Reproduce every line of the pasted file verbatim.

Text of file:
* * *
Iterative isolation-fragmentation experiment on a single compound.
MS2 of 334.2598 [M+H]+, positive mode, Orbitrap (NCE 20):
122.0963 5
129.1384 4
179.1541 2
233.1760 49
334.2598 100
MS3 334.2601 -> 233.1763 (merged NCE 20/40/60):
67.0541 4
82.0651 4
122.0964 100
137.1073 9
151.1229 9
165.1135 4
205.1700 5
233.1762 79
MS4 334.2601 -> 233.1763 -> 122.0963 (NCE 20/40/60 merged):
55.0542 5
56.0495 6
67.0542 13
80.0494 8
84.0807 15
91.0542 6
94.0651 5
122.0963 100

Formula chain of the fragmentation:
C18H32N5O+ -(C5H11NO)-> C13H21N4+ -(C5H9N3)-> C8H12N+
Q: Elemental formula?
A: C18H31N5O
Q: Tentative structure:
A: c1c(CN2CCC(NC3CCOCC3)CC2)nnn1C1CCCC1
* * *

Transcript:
Iterative isolation-fragmentation experiment on a single compound.
MS2 of 334.2598 [M+H]+, positive mode, Orbitrap (NCE 20):
122.0963 5
129.1384 4
179.1541 2
233.1760 49
334.2598 100
MS3 334.2601 -> 233.1763 (merged NCE 20/40/60):
67.0541 4
82.0651 4
122.0964 100
137.1073 9
151.1229 9
165.1135 4
205.1700 5
233.1762 79
MS4 334.2601 -> 233.1763 -> 122.0963 (NCE 20/40/60 merged):
55.0542 5
56.0495 6
67.0542 13
80.0494 8
84.0807 15
91.0542 6
94.0651 5
122.0963 100

Formula chain of the fragmentation:
C18H32N5O+ -(C5H11NO)-> C13H21N4+ -(C5H9N3)-> C8H12N+
Q: Elemental formula?
A: C18H31N5O
Q: Tentative structure:
A: c1c(CN2CCC(NC3CCOCC3)CC2)nnn1C1CCCC1